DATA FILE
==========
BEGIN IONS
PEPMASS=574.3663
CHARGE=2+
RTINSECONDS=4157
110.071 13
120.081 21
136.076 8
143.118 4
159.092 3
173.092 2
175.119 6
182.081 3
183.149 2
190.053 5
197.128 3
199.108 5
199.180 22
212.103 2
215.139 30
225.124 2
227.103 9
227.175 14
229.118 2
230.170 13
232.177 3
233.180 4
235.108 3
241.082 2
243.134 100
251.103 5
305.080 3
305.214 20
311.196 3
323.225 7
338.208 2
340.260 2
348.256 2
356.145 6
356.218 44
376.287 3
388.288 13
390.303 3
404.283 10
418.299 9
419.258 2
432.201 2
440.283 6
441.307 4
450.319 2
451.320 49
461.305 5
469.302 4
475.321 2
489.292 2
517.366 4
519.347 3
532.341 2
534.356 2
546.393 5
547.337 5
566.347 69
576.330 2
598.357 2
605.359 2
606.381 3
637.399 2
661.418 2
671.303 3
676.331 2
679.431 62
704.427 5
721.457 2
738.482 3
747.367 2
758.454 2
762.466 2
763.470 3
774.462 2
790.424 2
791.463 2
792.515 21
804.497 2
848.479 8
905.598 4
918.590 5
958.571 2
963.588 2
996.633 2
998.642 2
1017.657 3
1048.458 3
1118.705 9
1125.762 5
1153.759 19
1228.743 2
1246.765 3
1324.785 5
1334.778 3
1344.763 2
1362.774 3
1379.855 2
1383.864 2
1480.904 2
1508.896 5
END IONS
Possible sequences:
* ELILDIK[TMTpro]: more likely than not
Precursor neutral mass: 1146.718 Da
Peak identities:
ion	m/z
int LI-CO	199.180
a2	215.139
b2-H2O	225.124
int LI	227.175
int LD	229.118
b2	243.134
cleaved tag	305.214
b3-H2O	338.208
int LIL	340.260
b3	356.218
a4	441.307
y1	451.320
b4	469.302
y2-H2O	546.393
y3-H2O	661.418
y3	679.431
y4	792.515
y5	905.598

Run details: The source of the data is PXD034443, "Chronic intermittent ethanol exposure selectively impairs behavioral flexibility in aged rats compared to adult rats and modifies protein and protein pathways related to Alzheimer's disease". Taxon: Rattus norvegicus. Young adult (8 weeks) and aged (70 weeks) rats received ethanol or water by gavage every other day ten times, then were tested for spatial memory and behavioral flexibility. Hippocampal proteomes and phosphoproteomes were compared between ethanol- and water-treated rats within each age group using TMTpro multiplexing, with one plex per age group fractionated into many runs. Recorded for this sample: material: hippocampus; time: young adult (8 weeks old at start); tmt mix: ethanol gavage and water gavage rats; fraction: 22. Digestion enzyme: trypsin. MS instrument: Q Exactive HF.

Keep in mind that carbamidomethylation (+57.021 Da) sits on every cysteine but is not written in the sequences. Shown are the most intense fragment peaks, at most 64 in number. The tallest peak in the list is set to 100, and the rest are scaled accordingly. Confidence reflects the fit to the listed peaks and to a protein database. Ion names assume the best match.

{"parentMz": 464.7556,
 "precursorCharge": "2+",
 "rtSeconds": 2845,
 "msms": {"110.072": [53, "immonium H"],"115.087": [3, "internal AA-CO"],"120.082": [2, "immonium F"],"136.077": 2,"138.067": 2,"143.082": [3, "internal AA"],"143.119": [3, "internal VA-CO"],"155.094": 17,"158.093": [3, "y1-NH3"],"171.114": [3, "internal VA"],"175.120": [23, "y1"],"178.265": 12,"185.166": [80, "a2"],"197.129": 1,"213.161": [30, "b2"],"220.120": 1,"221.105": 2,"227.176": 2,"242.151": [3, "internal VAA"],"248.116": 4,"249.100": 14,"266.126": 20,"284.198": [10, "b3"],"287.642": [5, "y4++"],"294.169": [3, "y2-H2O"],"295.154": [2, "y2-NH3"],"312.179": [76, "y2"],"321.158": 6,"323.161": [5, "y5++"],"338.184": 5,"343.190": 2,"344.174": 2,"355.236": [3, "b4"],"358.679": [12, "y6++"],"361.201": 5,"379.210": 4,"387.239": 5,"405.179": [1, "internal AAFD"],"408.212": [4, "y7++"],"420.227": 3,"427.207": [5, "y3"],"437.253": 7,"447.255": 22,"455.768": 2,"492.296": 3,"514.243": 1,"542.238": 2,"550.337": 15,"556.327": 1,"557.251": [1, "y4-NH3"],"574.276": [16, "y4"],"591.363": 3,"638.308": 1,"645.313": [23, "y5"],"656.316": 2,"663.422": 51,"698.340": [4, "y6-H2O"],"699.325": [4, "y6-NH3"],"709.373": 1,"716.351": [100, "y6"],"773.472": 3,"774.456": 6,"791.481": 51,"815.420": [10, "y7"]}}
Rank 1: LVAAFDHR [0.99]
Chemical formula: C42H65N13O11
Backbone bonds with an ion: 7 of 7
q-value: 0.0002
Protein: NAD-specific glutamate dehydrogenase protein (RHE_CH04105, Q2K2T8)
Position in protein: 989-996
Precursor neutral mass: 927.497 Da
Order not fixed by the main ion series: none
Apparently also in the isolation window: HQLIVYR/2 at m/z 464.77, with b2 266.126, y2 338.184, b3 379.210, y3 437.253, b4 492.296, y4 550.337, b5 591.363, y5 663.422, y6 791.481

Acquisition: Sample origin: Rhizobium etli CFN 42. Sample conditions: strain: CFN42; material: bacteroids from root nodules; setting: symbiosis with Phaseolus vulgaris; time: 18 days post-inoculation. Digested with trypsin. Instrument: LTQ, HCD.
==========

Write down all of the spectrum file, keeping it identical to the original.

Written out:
BEGIN IONS
PEPMASS=574.3663
CHARGE=2+
RTINSECONDS=4157
110.071 13
120.081 21
136.076 8
143.118 4
159.092 3
173.092 2
175.119 6
182.081 3
183.149 2
190.053 5
197.128 3
199.108 5
199.180 22
212.103 2
215.139 30
225.124 2
227.103 9
227.175 14
229.118 2
230.170 13
232.177 3
233.180 4
235.108 3
241.082 2
243.134 100
251.103 5
305.080 3
305.214 20
311.196 3
323.225 7
338.208 2
340.260 2
348.256 2
356.145 6
356.218 44
376.287 3
388.288 13
390.303 3
404.283 10
418.299 9
419.258 2
432.201 2
440.283 6
441.307 4
450.319 2
451.320 49
461.305 5
469.302 4
475.321 2
489.292 2
517.366 4
519.347 3
532.341 2
534.356 2
546.393 5
547.337 5
566.347 69
576.330 2
598.357 2
605.359 2
606.381 3
637.399 2
661.418 2
671.303 3
676.331 2
679.431 62
704.427 5
721.457 2
738.482 3
747.367 2
758.454 2
762.466 2
763.470 3
774.462 2
790.424 2
791.463 2
792.515 21
804.497 2
848.479 8
905.598 4
918.590 5
958.571 2
963.588 2
996.633 2
998.642 2
1017.657 3
1048.458 3
1118.705 9
1125.762 5
1153.759 19
1228.743 2
1246.765 3
1324.785 5
1334.778 3
1344.763 2
1362.774 3
1379.855 2
1383.864 2
1480.904 2
1508.896 5
END IONS
Possible sequences:
* ELILDIK[TMTpro]: more likely than not
Precursor neutral mass: 1146.718 Da
Peak identities:
ion	m/z
int LI-CO	199.180
a2	215.139
b2-H2O	225.124
int LI	227.175
int LD	229.118
b2	243.134
cleaved tag	305.214
b3-H2O	338.208
int LIL	340.260
b3	356.218
a4	441.307
y1	451.320
b4	469.302
y2-H2O	546.393
y3-H2O	661.418
y3	679.431
y4	792.515
y5	905.598

Run details: The source of the data is PXD034443, "Chronic intermittent ethanol exposure selectively impairs behavioral flexibility in aged rats compared to adult rats and modifies protein and protein pathways related to Alzheimer's disease". Taxon: Rattus norvegicus. Young adult (8 weeks) and aged (70 weeks) rats received ethanol or water by gavage every other day ten times, then were tested for spatial memory and behavioral flexibility. Hippocampal proteomes and phosphoproteomes were compared between ethanol- and water-treated rats within each age group using TMTpro multiplexing, with one plex per age group fractionated into many runs. Recorded for this sample: material: hippocampus; time: young adult (8 weeks old at start); tmt mix: ethanol gavage and water gavage rats; fraction: 22. Digestion enzyme: trypsin. MS instrument: Q Exactive HF.

Keep in mind that carbamidomethylation (+57.021 Da) sits on every cysteine but is not written in the sequences. Shown are the most intense fragment peaks, at most 64 in number. The tallest peak in the list is set to 100, and the rest are scaled accordingly. Confidence reflects the fit to the listed peaks and to a protein database. Ion names assume the best match.

{"parentMz": 464.7556,
 "precursorCharge": "2+",
 "rtSeconds": 2845,
 "msms": {"110.072": [53, "immonium H"],"115.087": [3, "internal AA-CO"],"120.082": [2, "immonium F"],"136.077": 2,"138.067": 2,"143.082": [3, "internal AA"],"143.119": [3, "internal VA-CO"],"155.094": 17,"158.093": [3, "y1-NH3"],"171.114": [3, "internal VA"],"175.120": [23, "y1"],"178.265": 12,"185.166": [80, "a2"],"197.129": 1,"213.161": [30, "b2"],"220.120": 1,"221.105": 2,"227.176": 2,"242.151": [3, "internal VAA"],"248.116": 4,"249.100": 14,"266.126": 20,"284.198": [10, "b3"],"287.642": [5, "y4++"],"294.169": [3, "y2-H2O"],"295.154": [2, "y2-NH3"],"312.179": [76, "y2"],"321.158": 6,"323.161": [5, "y5++"],"338.184": 5,"343.190": 2,"344.174": 2,"355.236": [3, "b4"],"358.679": [12, "y6++"],"361.201": 5,"379.210": 4,"387.239": 5,"405.179": [1, "internal AAFD"],"408.212": [4, "y7++"],"420.227": 3,"427.207": [5, "y3"],"437.253": 7,"447.255": 22,"455.768": 2,"492.296": 3,"514.243": 1,"542.238": 2,"550.337": 15,"556.327": 1,"557.251": [1, "y4-NH3"],"574.276": [16, "y4"],"591.363": 3,"638.308": 1,"645.313": [23, "y5"],"656.316": 2,"663.422": 51,"698.340": [4, "y6-H2O"],"699.325": [4, "y6-NH3"],"709.373": 1,"716.351": [100, "y6"],"773.472": 3,"774.456": 6,"791.481": 51,"815.420": [10, "y7"]}}
Rank 1: LVAAFDHR [0.99]
Chemical formula: C42H65N13O11
Backbone bonds with an ion: 7 of 7
q-value: 0.0002
Protein: NAD-specific glutamate dehydrogenase protein (RHE_CH04105, Q2K2T8)
Position in protein: 989-996
Precursor neutral mass: 927.497 Da
Order not fixed by the main ion series: none
Apparently also in the isolation window: HQLIVYR/2 at m/z 464.77, with b2 266.126, y2 338.184, b3 379.210, y3 437.253, b4 492.296, y4 550.337, b5 591.363, y5 663.422, y6 791.481

Acquisition: Sample origin: Rhizobium etli CFN 42. Sample conditions: strain: CFN42; material: bacteroids from root nodules; setting: symbiosis with Phaseolus vulgaris; time: 18 days post-inoculation. Digested with trypsin. Instrument: LTQ, HCD.